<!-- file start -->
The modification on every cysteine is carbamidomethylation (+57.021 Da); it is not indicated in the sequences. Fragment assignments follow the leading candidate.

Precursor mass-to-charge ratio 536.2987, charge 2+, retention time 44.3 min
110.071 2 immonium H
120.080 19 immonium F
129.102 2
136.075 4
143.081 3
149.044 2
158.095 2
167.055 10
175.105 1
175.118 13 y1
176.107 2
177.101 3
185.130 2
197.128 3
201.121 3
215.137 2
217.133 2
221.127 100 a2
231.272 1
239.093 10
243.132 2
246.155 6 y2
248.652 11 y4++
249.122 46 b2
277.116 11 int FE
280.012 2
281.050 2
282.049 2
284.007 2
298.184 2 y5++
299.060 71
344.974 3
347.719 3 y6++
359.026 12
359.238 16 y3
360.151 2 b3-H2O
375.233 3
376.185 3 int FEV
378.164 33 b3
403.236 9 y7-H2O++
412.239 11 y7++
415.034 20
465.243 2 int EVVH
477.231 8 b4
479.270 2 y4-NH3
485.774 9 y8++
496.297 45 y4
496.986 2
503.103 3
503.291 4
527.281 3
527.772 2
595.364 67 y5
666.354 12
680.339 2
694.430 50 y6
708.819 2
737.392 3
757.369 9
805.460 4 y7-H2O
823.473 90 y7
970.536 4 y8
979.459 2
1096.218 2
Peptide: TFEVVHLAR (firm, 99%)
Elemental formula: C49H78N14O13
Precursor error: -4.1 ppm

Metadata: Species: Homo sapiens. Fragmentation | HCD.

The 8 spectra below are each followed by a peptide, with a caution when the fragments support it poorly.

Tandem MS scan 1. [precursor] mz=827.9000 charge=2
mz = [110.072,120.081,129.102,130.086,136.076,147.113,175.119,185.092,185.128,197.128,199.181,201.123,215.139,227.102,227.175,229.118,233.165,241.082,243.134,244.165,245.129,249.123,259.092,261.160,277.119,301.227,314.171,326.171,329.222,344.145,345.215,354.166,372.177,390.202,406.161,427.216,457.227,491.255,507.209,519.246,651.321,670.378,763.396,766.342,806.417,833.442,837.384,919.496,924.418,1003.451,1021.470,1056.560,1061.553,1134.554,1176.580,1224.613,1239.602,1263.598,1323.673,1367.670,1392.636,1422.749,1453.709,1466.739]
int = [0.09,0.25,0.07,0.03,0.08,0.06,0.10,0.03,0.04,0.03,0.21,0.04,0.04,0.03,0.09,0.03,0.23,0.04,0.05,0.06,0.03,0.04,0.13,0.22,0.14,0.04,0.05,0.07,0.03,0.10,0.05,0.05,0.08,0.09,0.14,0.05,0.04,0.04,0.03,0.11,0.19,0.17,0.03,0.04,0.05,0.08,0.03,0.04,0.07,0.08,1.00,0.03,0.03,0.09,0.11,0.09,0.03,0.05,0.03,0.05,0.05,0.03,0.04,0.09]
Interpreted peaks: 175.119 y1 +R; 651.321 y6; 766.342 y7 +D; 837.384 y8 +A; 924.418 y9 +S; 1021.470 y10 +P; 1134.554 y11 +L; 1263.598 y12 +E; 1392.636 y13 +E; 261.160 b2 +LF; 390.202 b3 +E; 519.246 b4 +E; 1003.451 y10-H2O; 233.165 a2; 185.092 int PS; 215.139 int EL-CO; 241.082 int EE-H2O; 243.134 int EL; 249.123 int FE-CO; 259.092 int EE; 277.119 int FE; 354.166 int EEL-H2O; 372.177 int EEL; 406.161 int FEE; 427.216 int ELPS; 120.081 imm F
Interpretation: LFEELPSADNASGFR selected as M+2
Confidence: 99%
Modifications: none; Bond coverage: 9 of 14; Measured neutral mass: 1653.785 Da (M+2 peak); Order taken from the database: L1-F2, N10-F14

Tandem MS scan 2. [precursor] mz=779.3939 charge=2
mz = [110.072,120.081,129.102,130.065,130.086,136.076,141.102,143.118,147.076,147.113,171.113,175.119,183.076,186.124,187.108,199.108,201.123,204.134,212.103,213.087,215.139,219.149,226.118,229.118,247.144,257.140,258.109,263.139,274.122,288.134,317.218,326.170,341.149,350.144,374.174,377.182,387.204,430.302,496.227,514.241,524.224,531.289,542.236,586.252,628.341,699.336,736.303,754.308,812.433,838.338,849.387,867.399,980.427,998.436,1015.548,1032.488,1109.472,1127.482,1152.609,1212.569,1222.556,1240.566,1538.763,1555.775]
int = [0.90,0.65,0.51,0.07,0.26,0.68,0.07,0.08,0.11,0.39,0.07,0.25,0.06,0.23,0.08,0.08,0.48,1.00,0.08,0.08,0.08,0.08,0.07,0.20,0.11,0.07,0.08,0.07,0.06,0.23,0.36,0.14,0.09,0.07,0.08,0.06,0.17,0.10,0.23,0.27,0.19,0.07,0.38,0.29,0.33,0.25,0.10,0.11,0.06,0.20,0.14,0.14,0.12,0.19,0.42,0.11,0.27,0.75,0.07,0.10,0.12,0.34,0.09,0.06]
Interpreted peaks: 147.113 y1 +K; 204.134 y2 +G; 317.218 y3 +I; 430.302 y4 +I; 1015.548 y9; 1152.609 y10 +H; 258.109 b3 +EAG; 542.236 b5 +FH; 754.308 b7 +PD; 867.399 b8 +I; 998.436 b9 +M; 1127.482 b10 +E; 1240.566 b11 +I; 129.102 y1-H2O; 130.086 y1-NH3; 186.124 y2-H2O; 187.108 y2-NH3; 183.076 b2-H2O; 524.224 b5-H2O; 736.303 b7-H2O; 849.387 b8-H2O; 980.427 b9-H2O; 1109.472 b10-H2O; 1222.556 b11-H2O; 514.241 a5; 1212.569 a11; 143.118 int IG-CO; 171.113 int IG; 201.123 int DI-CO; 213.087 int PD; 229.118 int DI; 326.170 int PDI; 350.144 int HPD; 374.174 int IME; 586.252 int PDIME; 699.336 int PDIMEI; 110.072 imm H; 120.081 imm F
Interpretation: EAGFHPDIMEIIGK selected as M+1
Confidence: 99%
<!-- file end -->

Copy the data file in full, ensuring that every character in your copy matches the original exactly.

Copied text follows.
The modification on every cysteine is carbamidomethylation (+57.021 Da); it is not indicated in the sequences. Fragment assignments follow the leading candidate.

Precursor mass-to-charge ratio 536.2987, charge 2+, retention time 44.3 min
110.071 2 immonium H
120.080 19 immonium F
129.102 2
136.075 4
143.081 3
149.044 2
158.095 2
167.055 10
175.105 1
175.118 13 y1
176.107 2
177.101 3
185.130 2
197.128 3
201.121 3
215.137 2
217.133 2
221.127 100 a2
231.272 1
239.093 10
243.132 2
246.155 6 y2
248.652 11 y4++
249.122 46 b2
277.116 11 int FE
280.012 2
281.050 2
282.049 2
284.007 2
298.184 2 y5++
299.060 71
344.974 3
347.719 3 y6++
359.026 12
359.238 16 y3
360.151 2 b3-H2O
375.233 3
376.185 3 int FEV
378.164 33 b3
403.236 9 y7-H2O++
412.239 11 y7++
415.034 20
465.243 2 int EVVH
477.231 8 b4
479.270 2 y4-NH3
485.774 9 y8++
496.297 45 y4
496.986 2
503.103 3
503.291 4
527.281 3
527.772 2
595.364 67 y5
666.354 12
680.339 2
694.430 50 y6
708.819 2
737.392 3
757.369 9
805.460 4 y7-H2O
823.473 90 y7
970.536 4 y8
979.459 2
1096.218 2
Peptide: TFEVVHLAR (firm, 99%)
Elemental formula: C49H78N14O13
Precursor error: -4.1 ppm

Metadata: Species: Homo sapiens. Fragmentation | HCD.

The 8 spectra below are each followed by a peptide, with a caution when the fragments support it poorly.

Tandem MS scan 1. [precursor] mz=827.9000 charge=2
mz = [110.072,120.081,129.102,130.086,136.076,147.113,175.119,185.092,185.128,197.128,199.181,201.123,215.139,227.102,227.175,229.118,233.165,241.082,243.134,244.165,245.129,249.123,259.092,261.160,277.119,301.227,314.171,326.171,329.222,344.145,345.215,354.166,372.177,390.202,406.161,427.216,457.227,491.255,507.209,519.246,651.321,670.378,763.396,766.342,806.417,833.442,837.384,919.496,924.418,1003.451,1021.470,1056.560,1061.553,1134.554,1176.580,1224.613,1239.602,1263.598,1323.673,1367.670,1392.636,1422.749,1453.709,1466.739]
int = [0.09,0.25,0.07,0.03,0.08,0.06,0.10,0.03,0.04,0.03,0.21,0.04,0.04,0.03,0.09,0.03,0.23,0.04,0.05,0.06,0.03,0.04,0.13,0.22,0.14,0.04,0.05,0.07,0.03,0.10,0.05,0.05,0.08,0.09,0.14,0.05,0.04,0.04,0.03,0.11,0.19,0.17,0.03,0.04,0.05,0.08,0.03,0.04,0.07,0.08,1.00,0.03,0.03,0.09,0.11,0.09,0.03,0.05,0.03,0.05,0.05,0.03,0.04,0.09]
Interpreted peaks: 175.119 y1 +R; 651.321 y6; 766.342 y7 +D; 837.384 y8 +A; 924.418 y9 +S; 1021.470 y10 +P; 1134.554 y11 +L; 1263.598 y12 +E; 1392.636 y13 +E; 261.160 b2 +LF; 390.202 b3 +E; 519.246 b4 +E; 1003.451 y10-H2O; 233.165 a2; 185.092 int PS; 215.139 int EL-CO; 241.082 int EE-H2O; 243.134 int EL; 249.123 int FE-CO; 259.092 int EE; 277.119 int FE; 354.166 int EEL-H2O; 372.177 int EEL; 406.161 int FEE; 427.216 int ELPS; 120.081 imm F
Interpretation: LFEELPSADNASGFR selected as M+2
Confidence: 99%
Modifications: none; Bond coverage: 9 of 14; Measured neutral mass: 1653.785 Da (M+2 peak); Order taken from the database: L1-F2, N10-F14

Tandem MS scan 2. [precursor] mz=779.3939 charge=2
mz = [110.072,120.081,129.102,130.065,130.086,136.076,141.102,143.118,147.076,147.113,171.113,175.119,183.076,186.124,187.108,199.108,201.123,204.134,212.103,213.087,215.139,219.149,226.118,229.118,247.144,257.140,258.109,263.139,274.122,288.134,317.218,326.170,341.149,350.144,374.174,377.182,387.204,430.302,496.227,514.241,524.224,531.289,542.236,586.252,628.341,699.336,736.303,754.308,812.433,838.338,849.387,867.399,980.427,998.436,1015.548,1032.488,1109.472,1127.482,1152.609,1212.569,1222.556,1240.566,1538.763,1555.775]
int = [0.90,0.65,0.51,0.07,0.26,0.68,0.07,0.08,0.11,0.39,0.07,0.25,0.06,0.23,0.08,0.08,0.48,1.00,0.08,0.08,0.08,0.08,0.07,0.20,0.11,0.07,0.08,0.07,0.06,0.23,0.36,0.14,0.09,0.07,0.08,0.06,0.17,0.10,0.23,0.27,0.19,0.07,0.38,0.29,0.33,0.25,0.10,0.11,0.06,0.20,0.14,0.14,0.12,0.19,0.42,0.11,0.27,0.75,0.07,0.10,0.12,0.34,0.09,0.06]
Interpreted peaks: 147.113 y1 +K; 204.134 y2 +G; 317.218 y3 +I; 430.302 y4 +I; 1015.548 y9; 1152.609 y10 +H; 258.109 b3 +EAG; 542.236 b5 +FH; 754.308 b7 +PD; 867.399 b8 +I; 998.436 b9 +M; 1127.482 b10 +E; 1240.566 b11 +I; 129.102 y1-H2O; 130.086 y1-NH3; 186.124 y2-H2O; 187.108 y2-NH3; 183.076 b2-H2O; 524.224 b5-H2O; 736.303 b7-H2O; 849.387 b8-H2O; 980.427 b9-H2O; 1109.472 b10-H2O; 1222.556 b11-H2O; 514.241 a5; 1212.569 a11; 143.118 int IG-CO; 171.113 int IG; 201.123 int DI-CO; 213.087 int PD; 229.118 int DI; 326.170 int PDI; 350.144 int HPD; 374.174 int IME; 586.252 int PDIME; 699.336 int PDIMEI; 110.072 imm H; 120.081 imm F
Interpretation: EAGFHPDIMEIIGK selected as M+1
Confidence: 99%